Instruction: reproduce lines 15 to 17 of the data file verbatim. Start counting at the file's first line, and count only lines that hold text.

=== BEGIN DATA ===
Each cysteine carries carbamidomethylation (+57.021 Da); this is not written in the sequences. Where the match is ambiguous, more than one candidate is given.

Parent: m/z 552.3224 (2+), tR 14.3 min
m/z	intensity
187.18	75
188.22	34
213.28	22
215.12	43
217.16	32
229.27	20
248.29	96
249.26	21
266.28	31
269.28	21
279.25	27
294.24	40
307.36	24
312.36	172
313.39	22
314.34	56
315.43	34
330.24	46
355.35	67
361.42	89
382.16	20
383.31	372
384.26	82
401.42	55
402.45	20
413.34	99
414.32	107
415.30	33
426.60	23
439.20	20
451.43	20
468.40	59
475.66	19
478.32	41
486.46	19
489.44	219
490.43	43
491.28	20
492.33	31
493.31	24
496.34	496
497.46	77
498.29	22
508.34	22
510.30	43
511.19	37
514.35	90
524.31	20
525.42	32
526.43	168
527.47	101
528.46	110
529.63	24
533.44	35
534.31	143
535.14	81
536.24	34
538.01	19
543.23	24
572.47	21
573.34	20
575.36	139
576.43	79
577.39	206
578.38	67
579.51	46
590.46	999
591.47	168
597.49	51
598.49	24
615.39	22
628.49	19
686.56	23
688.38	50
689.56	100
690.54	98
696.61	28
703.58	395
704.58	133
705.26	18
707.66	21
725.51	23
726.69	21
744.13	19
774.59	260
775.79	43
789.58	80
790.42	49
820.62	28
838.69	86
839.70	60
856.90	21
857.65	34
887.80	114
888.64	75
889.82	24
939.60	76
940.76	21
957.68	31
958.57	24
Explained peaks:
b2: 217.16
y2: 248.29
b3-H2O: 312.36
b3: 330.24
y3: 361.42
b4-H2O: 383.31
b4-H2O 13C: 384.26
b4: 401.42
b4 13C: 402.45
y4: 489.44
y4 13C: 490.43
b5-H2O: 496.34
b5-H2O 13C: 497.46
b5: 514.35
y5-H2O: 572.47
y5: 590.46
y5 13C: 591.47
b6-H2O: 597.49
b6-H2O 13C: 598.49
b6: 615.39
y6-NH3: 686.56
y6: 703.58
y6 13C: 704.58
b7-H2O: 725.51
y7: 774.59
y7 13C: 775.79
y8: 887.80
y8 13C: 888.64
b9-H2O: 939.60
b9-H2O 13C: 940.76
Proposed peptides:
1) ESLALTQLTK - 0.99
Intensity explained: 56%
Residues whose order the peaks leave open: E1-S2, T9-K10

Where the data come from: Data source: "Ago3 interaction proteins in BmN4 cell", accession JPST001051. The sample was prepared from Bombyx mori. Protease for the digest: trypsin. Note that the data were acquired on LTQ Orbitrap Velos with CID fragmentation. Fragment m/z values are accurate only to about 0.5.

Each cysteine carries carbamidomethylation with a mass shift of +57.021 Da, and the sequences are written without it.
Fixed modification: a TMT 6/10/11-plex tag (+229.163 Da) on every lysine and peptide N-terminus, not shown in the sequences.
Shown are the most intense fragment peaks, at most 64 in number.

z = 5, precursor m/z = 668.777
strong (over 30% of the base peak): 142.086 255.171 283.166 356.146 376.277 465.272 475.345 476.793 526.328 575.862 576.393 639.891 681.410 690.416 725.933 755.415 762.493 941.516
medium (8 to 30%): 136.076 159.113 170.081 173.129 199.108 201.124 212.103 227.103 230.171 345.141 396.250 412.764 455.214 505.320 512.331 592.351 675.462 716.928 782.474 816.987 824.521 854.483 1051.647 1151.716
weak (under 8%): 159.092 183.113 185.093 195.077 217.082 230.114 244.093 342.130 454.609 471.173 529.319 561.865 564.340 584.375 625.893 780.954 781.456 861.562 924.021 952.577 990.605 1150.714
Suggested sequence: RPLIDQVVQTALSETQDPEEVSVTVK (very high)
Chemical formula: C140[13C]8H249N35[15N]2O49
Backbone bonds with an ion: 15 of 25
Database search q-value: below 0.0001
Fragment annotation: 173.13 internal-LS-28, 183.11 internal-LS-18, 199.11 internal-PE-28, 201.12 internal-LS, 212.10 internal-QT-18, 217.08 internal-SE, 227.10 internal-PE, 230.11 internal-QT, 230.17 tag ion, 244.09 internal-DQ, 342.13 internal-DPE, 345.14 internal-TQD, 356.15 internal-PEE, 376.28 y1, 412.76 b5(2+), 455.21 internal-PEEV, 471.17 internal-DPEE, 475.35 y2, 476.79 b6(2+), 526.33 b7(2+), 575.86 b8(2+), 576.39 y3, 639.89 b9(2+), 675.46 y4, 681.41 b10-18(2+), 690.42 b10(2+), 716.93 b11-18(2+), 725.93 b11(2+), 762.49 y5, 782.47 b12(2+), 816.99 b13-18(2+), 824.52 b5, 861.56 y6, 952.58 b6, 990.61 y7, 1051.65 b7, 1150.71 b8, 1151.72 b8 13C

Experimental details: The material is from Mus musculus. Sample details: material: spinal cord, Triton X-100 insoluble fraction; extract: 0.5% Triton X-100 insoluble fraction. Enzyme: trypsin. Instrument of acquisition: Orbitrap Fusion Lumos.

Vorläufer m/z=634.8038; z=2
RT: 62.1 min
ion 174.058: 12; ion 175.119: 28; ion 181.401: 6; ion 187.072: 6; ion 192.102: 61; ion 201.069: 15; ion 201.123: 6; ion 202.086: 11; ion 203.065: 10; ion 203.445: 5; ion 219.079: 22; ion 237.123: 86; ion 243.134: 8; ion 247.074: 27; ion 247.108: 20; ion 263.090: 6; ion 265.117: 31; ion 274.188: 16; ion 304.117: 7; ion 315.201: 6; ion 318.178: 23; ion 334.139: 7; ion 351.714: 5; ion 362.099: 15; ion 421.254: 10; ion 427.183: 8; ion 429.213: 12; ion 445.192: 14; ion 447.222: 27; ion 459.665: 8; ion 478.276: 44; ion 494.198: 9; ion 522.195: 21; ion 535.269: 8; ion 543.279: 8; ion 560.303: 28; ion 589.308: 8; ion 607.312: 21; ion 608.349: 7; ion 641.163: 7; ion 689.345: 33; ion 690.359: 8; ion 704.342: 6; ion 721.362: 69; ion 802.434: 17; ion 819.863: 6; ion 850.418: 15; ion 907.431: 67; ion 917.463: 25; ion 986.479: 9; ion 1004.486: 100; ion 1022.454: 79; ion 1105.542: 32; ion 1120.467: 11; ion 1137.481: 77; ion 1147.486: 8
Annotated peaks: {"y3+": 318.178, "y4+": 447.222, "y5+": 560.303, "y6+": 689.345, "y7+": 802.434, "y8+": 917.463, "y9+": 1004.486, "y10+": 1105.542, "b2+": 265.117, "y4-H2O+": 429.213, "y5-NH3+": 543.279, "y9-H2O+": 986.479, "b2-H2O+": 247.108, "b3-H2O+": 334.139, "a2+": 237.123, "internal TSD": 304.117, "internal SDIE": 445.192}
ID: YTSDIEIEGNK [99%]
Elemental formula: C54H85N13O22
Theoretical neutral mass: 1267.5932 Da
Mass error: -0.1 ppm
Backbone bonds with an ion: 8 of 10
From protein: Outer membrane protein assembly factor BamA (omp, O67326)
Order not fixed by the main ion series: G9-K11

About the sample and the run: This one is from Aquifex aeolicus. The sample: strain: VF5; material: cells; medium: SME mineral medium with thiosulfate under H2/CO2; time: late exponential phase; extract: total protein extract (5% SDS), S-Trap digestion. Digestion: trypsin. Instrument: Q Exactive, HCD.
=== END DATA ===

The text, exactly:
294.24	40
307.36	24
312.36	172